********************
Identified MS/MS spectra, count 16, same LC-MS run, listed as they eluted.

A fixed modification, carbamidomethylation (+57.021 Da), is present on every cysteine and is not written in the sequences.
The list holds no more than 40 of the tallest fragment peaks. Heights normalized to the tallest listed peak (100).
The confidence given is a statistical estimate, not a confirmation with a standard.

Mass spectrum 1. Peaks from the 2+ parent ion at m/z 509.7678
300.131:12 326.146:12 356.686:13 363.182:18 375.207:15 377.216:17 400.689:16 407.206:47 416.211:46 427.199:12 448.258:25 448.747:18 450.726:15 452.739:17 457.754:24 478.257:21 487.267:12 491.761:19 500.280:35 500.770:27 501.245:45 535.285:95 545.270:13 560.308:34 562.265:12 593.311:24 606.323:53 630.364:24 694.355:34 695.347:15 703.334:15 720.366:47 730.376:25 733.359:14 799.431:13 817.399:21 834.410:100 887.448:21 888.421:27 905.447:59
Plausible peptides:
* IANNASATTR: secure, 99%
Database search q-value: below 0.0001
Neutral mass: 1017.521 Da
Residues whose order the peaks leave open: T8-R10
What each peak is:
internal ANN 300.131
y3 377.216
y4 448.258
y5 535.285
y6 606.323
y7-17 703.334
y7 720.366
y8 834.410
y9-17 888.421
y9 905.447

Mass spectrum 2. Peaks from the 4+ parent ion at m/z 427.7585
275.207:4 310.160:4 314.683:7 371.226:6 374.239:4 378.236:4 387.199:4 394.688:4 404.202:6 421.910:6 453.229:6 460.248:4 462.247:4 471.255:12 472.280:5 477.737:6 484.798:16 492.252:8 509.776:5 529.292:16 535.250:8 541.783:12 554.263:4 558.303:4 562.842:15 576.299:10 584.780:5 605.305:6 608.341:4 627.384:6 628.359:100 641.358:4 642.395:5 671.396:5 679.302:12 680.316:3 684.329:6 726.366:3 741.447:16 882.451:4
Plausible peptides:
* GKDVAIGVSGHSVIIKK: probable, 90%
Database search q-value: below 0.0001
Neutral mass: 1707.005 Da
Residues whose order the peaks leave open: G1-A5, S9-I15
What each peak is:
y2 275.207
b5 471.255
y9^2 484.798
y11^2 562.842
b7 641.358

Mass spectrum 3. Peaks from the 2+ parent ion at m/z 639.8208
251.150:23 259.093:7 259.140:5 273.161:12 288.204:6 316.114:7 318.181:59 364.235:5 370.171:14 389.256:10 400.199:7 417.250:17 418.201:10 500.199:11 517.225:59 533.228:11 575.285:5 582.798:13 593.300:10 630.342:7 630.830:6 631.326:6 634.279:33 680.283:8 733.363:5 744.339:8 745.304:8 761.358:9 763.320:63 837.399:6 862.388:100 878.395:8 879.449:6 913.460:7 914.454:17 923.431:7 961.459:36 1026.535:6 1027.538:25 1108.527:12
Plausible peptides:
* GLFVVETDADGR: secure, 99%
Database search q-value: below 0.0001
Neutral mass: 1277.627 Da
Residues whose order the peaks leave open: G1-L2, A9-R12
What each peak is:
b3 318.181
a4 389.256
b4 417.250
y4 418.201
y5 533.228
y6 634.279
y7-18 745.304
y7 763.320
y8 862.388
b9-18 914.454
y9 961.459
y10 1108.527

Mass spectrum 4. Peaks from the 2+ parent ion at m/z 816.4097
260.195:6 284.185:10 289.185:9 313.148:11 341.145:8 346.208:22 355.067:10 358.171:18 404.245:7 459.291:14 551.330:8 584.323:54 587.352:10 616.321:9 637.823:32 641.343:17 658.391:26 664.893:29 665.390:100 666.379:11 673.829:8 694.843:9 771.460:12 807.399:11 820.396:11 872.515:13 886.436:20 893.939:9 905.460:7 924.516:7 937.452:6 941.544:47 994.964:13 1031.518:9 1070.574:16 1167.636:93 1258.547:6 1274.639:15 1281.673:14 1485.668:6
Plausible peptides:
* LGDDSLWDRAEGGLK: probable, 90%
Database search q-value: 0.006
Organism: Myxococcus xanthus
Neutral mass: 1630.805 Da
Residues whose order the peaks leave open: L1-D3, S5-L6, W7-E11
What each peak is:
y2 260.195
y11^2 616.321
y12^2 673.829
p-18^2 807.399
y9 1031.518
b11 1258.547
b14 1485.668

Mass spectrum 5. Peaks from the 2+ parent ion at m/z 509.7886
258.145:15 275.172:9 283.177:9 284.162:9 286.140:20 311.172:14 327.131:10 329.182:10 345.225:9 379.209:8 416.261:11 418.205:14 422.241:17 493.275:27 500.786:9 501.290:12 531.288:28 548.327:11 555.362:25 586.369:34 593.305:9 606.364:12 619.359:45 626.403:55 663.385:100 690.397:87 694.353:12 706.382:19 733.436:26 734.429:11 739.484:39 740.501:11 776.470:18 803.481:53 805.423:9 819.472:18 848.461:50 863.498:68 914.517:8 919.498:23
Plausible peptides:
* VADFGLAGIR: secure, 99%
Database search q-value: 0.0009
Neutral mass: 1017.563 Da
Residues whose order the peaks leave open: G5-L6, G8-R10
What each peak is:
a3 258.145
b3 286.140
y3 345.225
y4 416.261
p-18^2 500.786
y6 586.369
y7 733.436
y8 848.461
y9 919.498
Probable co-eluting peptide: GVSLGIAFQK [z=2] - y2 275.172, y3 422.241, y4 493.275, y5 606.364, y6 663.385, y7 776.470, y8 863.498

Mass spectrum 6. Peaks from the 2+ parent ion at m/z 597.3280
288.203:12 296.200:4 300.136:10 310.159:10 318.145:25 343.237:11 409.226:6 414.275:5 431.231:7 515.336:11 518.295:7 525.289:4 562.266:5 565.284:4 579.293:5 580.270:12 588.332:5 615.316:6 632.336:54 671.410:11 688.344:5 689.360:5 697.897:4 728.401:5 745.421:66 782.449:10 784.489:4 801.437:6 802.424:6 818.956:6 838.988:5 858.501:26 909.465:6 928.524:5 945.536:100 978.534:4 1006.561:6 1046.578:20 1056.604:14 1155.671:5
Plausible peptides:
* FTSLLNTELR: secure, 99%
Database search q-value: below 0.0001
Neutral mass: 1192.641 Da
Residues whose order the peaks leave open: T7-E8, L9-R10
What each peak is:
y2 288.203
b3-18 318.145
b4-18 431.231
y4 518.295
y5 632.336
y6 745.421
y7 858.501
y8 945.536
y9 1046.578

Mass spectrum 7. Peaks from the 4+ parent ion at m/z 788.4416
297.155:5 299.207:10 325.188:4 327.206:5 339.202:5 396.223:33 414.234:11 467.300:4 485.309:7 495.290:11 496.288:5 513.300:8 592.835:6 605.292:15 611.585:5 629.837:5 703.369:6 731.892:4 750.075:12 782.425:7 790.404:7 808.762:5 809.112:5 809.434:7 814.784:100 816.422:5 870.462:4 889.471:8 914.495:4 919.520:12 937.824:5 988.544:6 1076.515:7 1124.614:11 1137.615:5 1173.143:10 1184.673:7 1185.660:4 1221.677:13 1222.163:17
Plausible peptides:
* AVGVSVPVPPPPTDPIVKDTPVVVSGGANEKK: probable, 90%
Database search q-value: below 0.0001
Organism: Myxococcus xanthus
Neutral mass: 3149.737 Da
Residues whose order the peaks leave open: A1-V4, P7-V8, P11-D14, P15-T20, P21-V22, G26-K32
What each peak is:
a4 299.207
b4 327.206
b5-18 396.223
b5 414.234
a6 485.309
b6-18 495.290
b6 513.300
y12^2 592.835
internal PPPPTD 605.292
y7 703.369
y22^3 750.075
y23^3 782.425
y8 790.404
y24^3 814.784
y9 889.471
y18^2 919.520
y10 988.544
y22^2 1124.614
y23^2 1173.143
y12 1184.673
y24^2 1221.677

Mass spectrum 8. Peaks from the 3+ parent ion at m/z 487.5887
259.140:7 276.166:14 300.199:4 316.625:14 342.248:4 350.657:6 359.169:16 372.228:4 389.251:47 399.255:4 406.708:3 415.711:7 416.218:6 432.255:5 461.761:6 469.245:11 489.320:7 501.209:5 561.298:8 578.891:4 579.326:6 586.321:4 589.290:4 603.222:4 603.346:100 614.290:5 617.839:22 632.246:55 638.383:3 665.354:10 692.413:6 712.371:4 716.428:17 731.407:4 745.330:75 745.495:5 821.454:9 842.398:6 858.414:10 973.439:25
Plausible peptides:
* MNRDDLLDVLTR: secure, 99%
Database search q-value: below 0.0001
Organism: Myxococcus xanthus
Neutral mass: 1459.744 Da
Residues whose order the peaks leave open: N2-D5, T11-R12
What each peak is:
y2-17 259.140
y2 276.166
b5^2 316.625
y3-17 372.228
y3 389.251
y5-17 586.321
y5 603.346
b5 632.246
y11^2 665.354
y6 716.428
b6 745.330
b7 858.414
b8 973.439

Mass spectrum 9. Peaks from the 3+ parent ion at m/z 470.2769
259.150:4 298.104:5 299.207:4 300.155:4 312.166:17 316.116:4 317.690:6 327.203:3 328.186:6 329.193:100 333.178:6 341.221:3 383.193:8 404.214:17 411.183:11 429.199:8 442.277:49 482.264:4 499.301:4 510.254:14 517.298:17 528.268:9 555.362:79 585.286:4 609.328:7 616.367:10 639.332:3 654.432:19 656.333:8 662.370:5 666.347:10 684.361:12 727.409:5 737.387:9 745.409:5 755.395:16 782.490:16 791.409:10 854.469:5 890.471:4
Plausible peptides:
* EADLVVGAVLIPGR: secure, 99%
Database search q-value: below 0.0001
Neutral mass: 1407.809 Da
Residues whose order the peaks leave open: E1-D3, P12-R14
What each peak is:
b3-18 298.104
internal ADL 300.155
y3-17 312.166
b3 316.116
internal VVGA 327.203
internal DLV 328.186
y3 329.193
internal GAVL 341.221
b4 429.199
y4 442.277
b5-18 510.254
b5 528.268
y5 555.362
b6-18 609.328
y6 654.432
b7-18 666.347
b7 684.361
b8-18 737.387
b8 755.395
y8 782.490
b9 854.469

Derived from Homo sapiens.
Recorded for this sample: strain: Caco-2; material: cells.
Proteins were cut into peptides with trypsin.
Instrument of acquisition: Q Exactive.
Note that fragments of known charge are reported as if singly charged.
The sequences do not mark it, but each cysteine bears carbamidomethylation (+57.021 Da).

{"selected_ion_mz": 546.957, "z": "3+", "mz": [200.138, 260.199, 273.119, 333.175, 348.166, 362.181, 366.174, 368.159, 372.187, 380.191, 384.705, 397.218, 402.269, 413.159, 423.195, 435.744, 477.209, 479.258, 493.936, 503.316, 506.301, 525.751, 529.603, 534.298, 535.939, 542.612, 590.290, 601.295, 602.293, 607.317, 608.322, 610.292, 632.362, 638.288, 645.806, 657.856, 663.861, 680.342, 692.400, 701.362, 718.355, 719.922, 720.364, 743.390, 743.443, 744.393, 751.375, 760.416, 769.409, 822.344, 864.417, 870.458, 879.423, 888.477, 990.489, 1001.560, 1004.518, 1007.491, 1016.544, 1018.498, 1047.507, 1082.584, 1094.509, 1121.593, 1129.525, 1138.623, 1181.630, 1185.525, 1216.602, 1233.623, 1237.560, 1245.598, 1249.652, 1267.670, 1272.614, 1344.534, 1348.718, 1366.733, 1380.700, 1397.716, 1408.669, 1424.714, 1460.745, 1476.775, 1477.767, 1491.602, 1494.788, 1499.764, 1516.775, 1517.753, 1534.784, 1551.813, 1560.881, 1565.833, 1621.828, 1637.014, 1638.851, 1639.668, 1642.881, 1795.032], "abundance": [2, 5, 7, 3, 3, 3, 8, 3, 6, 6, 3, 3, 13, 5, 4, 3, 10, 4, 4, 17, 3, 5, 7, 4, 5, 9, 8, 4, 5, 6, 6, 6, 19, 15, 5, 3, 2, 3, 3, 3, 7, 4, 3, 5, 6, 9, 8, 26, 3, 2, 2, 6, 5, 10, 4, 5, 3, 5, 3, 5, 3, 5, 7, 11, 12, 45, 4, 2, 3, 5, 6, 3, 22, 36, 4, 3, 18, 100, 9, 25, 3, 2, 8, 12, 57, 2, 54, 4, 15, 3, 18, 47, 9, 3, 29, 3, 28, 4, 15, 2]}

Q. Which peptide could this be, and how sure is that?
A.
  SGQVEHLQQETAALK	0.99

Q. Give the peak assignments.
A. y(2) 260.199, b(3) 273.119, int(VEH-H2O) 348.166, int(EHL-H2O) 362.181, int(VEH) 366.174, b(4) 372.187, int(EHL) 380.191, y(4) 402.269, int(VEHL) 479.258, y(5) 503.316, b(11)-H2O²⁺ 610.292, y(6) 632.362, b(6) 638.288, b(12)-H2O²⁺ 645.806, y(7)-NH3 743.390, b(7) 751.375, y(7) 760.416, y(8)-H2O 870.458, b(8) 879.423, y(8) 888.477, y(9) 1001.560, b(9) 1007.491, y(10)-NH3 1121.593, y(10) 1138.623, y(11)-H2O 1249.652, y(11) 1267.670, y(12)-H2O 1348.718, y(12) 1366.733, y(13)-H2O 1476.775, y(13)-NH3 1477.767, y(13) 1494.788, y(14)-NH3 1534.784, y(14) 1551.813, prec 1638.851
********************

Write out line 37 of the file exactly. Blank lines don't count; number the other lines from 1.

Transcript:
251.150:23 259.093:7 259.140:5 273.161:12 288.204:6 316.114:7 318.181:59 364.235:5 370.171:14 389.256:10 400.199:7 417.250:17 418.201:10 500.199:11 517.225:59 533.228:11 575.285:5 582.798:13 593.300:10 630.342:7 630.830:6 631.326:6 634.279:33 680.283:8 733.363:5 744.339:8 745.304:8 761.358:9 763.320:63 837.399:6 862.388:100 878.395:8 879.449:6 913.460:7 914.454:17 923.431:7 961.459:36 1026.535:6 1027.538:25 1108.527:12